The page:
The underlying explanation
WILL's underlying legal position is that, under the law, a record custodian must provide files in their native format, if requested, and Kamenick argued that position in his Jan. 3 letter to Brostoff.
"Providing electronic records in paper format does not comply with the Open Records Law," Kamenick wrote. "The Open Records Law does not permit a custodian to create a new and substantively different record in response to a request."
Kamenick pointed out that, under the law, a record was defined as "any material on which written, drawn, printed, spoken, visual or electromagnetic information is recorded or preserved, regardless of physical form or characteristics, which has been created or is being kept by an authority."
Under this definition, Kamenick wrote, an electronic file on a government computer is a "record."
"It is material on which electromagnetic information is recorded and preserved, being kept by an authority," he wrote. "Regardless of the type of file, it is a record."
That created two distinct rights, Kamenick continued.
"A record requester has the right to inspect a particular file - for example, an email file - by appearing at the government office," he wrote. "A record requester also has the right to receive a copy of that same email file. Not a paper document with some of the same information, but an identical copy of that file with all the same information in it."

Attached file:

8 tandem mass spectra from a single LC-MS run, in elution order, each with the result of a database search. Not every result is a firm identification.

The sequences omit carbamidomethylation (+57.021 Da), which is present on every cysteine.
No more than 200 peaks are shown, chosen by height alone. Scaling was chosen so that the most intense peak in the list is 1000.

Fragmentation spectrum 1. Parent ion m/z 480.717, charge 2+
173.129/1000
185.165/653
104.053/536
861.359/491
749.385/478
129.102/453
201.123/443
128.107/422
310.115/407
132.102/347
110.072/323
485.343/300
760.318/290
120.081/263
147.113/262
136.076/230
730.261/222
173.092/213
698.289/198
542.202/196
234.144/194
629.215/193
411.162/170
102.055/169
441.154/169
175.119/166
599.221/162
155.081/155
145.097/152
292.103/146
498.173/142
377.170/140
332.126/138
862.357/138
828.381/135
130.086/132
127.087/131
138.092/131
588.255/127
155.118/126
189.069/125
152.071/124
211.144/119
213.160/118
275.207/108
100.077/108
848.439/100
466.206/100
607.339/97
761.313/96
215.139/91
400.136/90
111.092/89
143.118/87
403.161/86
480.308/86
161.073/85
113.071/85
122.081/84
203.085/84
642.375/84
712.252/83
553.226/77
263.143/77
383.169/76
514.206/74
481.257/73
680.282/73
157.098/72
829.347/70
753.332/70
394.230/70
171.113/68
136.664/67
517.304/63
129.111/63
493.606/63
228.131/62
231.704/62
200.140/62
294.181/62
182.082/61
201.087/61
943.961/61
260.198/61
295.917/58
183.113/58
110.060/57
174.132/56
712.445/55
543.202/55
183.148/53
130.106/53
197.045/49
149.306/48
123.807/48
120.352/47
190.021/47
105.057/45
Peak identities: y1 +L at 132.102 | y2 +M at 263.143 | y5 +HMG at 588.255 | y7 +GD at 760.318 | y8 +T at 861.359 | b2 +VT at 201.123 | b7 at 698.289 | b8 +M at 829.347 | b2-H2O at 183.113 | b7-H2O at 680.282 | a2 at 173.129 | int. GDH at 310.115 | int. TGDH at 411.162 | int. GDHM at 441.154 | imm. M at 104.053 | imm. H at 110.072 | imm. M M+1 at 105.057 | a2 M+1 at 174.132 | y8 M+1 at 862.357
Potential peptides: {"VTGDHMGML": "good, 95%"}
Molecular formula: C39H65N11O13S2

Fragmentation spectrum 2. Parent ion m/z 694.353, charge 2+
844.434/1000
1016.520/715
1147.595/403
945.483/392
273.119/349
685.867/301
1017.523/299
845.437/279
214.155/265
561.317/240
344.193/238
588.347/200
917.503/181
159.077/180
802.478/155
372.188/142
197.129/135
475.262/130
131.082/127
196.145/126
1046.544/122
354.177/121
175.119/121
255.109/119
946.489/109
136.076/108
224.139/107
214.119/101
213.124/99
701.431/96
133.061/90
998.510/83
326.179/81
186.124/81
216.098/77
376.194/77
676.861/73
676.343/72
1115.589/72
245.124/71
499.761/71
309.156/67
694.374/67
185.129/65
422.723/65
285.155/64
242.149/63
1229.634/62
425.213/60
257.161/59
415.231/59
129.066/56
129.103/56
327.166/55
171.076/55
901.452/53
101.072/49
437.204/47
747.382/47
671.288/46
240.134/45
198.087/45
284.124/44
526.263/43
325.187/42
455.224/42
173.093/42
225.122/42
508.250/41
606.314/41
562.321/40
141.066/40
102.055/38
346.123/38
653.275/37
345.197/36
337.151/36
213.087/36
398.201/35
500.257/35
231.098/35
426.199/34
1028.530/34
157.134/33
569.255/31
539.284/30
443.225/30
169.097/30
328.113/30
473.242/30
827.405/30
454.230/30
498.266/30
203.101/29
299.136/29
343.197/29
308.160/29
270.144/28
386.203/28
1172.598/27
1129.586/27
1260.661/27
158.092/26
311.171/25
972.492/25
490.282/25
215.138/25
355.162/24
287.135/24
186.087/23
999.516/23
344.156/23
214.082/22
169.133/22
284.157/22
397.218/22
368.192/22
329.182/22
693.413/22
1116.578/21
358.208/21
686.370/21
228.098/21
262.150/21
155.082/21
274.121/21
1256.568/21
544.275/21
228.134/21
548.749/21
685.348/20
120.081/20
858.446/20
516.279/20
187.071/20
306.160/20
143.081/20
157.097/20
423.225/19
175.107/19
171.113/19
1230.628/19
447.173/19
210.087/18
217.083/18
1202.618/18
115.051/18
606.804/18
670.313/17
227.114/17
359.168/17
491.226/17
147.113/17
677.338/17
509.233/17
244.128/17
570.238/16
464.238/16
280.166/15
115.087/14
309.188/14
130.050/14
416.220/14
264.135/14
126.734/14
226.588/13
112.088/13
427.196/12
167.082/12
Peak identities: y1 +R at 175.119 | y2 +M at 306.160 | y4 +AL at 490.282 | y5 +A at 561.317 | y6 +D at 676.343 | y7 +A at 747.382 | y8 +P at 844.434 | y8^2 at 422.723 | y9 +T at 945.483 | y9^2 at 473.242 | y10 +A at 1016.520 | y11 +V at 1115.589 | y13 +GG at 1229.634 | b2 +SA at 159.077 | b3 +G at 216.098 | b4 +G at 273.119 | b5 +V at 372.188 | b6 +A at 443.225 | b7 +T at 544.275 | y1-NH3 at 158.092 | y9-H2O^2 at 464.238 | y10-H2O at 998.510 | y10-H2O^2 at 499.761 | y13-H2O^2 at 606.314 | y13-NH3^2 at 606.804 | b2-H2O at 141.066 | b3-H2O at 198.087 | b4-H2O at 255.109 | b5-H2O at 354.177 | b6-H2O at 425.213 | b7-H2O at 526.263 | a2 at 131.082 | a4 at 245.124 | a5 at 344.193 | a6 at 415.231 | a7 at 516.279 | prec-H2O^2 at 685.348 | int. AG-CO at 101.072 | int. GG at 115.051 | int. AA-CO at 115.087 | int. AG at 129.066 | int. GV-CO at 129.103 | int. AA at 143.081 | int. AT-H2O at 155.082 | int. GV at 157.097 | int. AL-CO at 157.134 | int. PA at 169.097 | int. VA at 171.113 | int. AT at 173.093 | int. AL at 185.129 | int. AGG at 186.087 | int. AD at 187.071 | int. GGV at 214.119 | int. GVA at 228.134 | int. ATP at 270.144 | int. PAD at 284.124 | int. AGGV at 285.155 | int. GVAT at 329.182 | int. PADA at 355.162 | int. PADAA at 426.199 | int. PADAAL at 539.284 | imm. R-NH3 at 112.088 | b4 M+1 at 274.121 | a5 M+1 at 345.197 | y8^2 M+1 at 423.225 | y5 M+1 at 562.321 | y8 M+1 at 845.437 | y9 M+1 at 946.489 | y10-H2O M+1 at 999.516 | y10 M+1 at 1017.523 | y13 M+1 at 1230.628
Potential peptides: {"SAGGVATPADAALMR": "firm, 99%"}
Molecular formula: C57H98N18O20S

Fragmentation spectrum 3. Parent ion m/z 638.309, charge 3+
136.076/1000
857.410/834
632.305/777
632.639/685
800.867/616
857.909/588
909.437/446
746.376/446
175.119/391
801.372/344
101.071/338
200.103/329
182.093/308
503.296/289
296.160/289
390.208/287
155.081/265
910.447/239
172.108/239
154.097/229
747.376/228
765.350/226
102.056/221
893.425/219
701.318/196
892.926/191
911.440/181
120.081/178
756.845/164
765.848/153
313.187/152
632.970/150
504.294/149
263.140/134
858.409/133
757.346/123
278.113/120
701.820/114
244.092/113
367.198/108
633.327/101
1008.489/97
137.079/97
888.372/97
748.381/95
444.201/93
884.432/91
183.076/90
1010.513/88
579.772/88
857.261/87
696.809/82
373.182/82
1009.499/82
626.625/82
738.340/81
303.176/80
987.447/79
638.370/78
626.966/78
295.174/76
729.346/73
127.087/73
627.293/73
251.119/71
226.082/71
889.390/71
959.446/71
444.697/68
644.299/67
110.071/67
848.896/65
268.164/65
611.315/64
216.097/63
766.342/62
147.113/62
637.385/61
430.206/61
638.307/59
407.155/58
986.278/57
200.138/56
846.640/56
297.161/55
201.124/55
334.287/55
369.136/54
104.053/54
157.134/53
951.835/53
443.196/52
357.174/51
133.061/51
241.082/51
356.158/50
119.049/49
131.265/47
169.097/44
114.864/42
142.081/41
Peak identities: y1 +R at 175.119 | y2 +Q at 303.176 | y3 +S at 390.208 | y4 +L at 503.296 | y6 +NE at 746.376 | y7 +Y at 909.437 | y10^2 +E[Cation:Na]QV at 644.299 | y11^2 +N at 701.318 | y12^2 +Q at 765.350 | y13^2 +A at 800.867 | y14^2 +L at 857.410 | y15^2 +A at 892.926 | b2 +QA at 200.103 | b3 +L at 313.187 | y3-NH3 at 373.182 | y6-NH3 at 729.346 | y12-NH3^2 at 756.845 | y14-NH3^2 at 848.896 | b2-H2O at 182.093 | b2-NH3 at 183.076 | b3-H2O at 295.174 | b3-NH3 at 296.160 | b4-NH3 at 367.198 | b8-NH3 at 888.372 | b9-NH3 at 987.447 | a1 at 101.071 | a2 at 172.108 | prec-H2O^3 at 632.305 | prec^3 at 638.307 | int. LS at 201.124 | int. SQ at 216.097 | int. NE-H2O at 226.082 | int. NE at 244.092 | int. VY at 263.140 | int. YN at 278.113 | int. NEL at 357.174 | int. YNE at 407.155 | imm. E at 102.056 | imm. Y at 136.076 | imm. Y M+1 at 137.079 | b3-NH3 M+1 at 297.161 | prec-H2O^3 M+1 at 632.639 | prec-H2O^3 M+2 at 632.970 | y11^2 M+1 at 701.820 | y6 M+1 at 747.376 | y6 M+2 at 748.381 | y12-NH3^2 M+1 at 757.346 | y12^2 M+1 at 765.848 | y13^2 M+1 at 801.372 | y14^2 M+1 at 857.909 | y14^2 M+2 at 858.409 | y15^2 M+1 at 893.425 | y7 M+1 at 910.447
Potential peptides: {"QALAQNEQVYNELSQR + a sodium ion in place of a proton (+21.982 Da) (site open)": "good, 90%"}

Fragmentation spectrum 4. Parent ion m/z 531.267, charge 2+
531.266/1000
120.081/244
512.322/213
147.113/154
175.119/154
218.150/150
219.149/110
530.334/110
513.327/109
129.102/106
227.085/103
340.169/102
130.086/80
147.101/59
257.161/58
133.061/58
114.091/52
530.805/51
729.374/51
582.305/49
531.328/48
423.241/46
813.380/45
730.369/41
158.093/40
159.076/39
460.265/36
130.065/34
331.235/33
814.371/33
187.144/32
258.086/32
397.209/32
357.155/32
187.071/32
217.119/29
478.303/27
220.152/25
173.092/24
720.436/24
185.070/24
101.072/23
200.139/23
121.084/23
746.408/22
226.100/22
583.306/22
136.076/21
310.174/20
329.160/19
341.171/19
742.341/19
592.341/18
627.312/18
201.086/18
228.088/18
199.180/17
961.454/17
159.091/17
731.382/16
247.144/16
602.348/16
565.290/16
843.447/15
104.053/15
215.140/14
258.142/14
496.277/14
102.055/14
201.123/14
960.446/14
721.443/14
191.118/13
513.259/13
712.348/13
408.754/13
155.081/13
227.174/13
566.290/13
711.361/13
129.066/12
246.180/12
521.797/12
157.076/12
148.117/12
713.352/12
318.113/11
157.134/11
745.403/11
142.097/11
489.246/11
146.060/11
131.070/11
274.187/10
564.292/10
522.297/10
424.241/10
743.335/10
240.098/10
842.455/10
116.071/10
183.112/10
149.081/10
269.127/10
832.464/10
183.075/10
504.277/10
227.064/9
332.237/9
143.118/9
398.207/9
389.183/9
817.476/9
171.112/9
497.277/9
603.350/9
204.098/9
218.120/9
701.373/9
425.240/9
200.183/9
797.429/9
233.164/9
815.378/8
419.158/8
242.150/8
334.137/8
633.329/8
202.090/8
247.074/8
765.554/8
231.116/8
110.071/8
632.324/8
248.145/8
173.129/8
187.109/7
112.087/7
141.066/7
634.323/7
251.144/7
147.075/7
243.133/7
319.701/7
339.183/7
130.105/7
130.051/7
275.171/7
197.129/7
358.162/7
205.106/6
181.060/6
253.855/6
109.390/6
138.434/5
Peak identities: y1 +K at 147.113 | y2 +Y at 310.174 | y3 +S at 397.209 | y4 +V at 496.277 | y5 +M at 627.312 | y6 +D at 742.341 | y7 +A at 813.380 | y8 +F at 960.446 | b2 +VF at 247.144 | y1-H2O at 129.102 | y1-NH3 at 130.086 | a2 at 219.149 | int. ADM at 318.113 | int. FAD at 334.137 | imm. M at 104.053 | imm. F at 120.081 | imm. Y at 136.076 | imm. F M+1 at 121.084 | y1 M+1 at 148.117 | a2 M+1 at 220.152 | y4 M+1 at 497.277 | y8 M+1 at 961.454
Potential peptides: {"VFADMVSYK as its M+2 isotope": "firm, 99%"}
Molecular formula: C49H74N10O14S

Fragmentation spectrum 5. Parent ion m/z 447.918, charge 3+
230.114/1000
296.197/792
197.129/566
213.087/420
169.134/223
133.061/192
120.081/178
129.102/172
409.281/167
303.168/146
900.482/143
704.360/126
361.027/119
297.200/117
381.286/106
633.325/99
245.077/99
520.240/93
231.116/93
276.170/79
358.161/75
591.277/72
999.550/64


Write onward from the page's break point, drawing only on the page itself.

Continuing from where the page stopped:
If a 'copy' differs in some significant way for purposes of responding to an open-records request, then it is not truly an identical copy, but instead a different record, Kamenick asserted.
"A paper printout of an email file does not contain the same information as the original file; it differs in a significant manner from the original," he wrote. "A printed document lacks substantial amounts of information, sometimes referred to as 'metadata,' from the original file..."
That includes such things as the author or creator of the file; the date the file was created; hidden header information, including blind carbon copy (bcc) recipients; and the server and folder location where the file was located, Kamenick wrote.
"Metadata is part of the 'electromagnetic information' maintained by an authority, and therefore meets the statutory definition of a record," he wrote. "Converting an email file into a paper document will erase all of that information. In no sense can a paper document be considered an identical copy of an email file. It is analogous to providing a transcript of an audio or video recording when the recording itself is requested, which is not permitted."
Roth had the right to obtain a copy of the email records he requested in the same native file format in which those emails are kept on government computers, Kamenick concluded.
Richard Moore is the author of The New Bossism of the American Left and can be reached at www.rmmoore1.com.